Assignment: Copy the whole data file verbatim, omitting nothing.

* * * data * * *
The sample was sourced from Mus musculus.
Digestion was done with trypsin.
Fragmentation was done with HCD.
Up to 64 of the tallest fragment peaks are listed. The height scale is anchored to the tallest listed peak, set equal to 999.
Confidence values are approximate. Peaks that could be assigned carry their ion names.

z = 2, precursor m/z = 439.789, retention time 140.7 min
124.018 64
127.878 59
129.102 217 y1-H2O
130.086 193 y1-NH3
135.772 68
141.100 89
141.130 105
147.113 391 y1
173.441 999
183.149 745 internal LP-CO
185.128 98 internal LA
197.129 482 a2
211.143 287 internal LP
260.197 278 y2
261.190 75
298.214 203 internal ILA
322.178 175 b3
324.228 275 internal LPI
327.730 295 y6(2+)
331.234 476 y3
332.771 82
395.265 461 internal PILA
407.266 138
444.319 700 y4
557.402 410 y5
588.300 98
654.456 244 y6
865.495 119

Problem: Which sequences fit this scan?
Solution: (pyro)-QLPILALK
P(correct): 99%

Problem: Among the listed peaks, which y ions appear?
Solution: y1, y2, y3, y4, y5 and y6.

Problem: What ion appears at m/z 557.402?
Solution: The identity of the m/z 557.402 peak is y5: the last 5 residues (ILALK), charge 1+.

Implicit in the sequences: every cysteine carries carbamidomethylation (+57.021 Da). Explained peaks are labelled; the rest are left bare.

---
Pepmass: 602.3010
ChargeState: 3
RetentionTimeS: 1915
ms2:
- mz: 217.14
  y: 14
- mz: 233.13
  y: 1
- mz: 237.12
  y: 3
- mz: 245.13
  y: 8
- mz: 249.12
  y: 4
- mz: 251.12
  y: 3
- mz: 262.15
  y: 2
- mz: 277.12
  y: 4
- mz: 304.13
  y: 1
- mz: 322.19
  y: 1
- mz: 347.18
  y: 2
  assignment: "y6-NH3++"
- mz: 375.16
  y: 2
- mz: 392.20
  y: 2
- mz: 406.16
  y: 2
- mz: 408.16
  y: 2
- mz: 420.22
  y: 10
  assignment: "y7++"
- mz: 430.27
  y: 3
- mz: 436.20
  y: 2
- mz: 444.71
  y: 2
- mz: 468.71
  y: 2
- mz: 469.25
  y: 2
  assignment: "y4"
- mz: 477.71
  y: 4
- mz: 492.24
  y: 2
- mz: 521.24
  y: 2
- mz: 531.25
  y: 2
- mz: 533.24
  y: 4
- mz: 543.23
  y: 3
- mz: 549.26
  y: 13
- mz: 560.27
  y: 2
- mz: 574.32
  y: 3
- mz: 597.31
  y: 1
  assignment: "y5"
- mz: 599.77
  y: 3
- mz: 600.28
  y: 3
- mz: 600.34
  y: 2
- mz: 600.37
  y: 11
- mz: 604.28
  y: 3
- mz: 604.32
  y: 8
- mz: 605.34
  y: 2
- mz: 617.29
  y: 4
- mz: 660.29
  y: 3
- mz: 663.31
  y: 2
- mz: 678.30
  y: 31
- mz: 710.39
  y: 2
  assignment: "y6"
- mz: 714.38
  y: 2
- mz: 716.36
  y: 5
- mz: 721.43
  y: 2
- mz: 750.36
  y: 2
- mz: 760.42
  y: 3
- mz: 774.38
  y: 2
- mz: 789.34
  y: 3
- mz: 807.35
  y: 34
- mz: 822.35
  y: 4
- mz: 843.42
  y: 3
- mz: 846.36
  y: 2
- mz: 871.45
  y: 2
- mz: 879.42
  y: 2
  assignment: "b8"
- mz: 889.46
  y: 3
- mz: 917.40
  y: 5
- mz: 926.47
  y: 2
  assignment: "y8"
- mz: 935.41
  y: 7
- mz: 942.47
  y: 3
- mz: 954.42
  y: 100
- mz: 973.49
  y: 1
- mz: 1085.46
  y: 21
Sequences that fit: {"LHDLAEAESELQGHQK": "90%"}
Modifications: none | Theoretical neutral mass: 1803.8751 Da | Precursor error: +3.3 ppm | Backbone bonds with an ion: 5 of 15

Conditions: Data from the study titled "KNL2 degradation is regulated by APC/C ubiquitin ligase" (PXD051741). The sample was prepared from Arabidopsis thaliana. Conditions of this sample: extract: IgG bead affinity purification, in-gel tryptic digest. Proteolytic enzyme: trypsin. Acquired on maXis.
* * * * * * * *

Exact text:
The sample was sourced from Mus musculus.
Digestion was done with trypsin.
Fragmentation was done with HCD.
Up to 64 of the tallest fragment peaks are listed. The height scale is anchored to the tallest listed peak, set equal to 999.
Confidence values are approximate. Peaks that could be assigned carry their ion names.

z = 2, precursor m/z = 439.789, retention time 140.7 min
124.018 64
127.878 59
129.102 217 y1-H2O
130.086 193 y1-NH3
135.772 68
141.100 89
141.130 105
147.113 391 y1
173.441 999
183.149 745 internal LP-CO
185.128 98 internal LA
197.129 482 a2
211.143 287 internal LP
260.197 278 y2
261.190 75
298.214 203 internal ILA
322.178 175 b3
324.228 275 internal LPI
327.730 295 y6(2+)
331.234 476 y3
332.771 82
395.265 461 internal PILA
407.266 138
444.319 700 y4
557.402 410 y5
588.300 98
654.456 244 y6
865.495 119

Problem: Which sequences fit this scan?
Solution: (pyro)-QLPILALK
P(correct): 99%

Problem: Among the listed peaks, which y ions appear?
Solution: y1, y2, y3, y4, y5 and y6.

Problem: What ion appears at m/z 557.402?
Solution: The identity of the m/z 557.402 peak is y5: the last 5 residues (ILALK), charge 1+.

Implicit in the sequences: every cysteine carries carbamidomethylation (+57.021 Da). Explained peaks are labelled; the rest are left bare.

---
Pepmass: 602.3010
ChargeState: 3
RetentionTimeS: 1915
ms2:
- mz: 217.14
  y: 14
- mz: 233.13
  y: 1
- mz: 237.12
  y: 3
- mz: 245.13
  y: 8
- mz: 249.12
  y: 4
- mz: 251.12
  y: 3
- mz: 262.15
  y: 2
- mz: 277.12
  y: 4
- mz: 304.13
  y: 1
- mz: 322.19
  y: 1
- mz: 347.18
  y: 2
  assignment: "y6-NH3++"
- mz: 375.16
  y: 2
- mz: 392.20
  y: 2
- mz: 406.16
  y: 2
- mz: 408.16
  y: 2
- mz: 420.22
  y: 10
  assignment: "y7++"
- mz: 430.27
  y: 3
- mz: 436.20
  y: 2
- mz: 444.71
  y: 2
- mz: 468.71
  y: 2
- mz: 469.25
  y: 2
  assignment: "y4"
- mz: 477.71
  y: 4
- mz: 492.24
  y: 2
- mz: 521.24
  y: 2
- mz: 531.25
  y: 2
- mz: 533.24
  y: 4
- mz: 543.23
  y: 3
- mz: 549.26
  y: 13
- mz: 560.27
  y: 2
- mz: 574.32
  y: 3
- mz: 597.31
  y: 1
  assignment: "y5"
- mz: 599.77
  y: 3
- mz: 600.28
  y: 3
- mz: 600.34
  y: 2
- mz: 600.37
  y: 11
- mz: 604.28
  y: 3
- mz: 604.32
  y: 8
- mz: 605.34
  y: 2
- mz: 617.29
  y: 4
- mz: 660.29
  y: 3
- mz: 663.31
  y: 2
- mz: 678.30
  y: 31
- mz: 710.39
  y: 2
  assignment: "y6"
- mz: 714.38
  y: 2
- mz: 716.36
  y: 5
- mz: 721.43
  y: 2
- mz: 750.36
  y: 2
- mz: 760.42
  y: 3
- mz: 774.38
  y: 2
- mz: 789.34
  y: 3
- mz: 807.35
  y: 34
- mz: 822.35
  y: 4
- mz: 843.42
  y: 3
- mz: 846.36
  y: 2
- mz: 871.45
  y: 2
- mz: 879.42
  y: 2
  assignment: "b8"
- mz: 889.46
  y: 3
- mz: 917.40
  y: 5
- mz: 926.47
  y: 2
  assignment: "y8"
- mz: 935.41
  y: 7
- mz: 942.47
  y: 3
- mz: 954.42
  y: 100
- mz: 973.49
  y: 1
- mz: 1085.46
  y: 21
Sequences that fit: {"LHDLAEAESELQGHQK": "90%"}
Modifications: none | Theoretical neutral mass: 1803.8751 Da | Precursor error: +3.3 ppm | Backbone bonds with an ion: 5 of 15

Conditions: Data from the study titled "KNL2 degradation is regulated by APC/C ubiquitin ligase" (PXD051741). The sample was prepared from Arabidopsis thaliana. Conditions of this sample: extract: IgG bead affinity purification, in-gel tryptic digest. Proteolytic enzyme: trypsin. Acquired on maXis.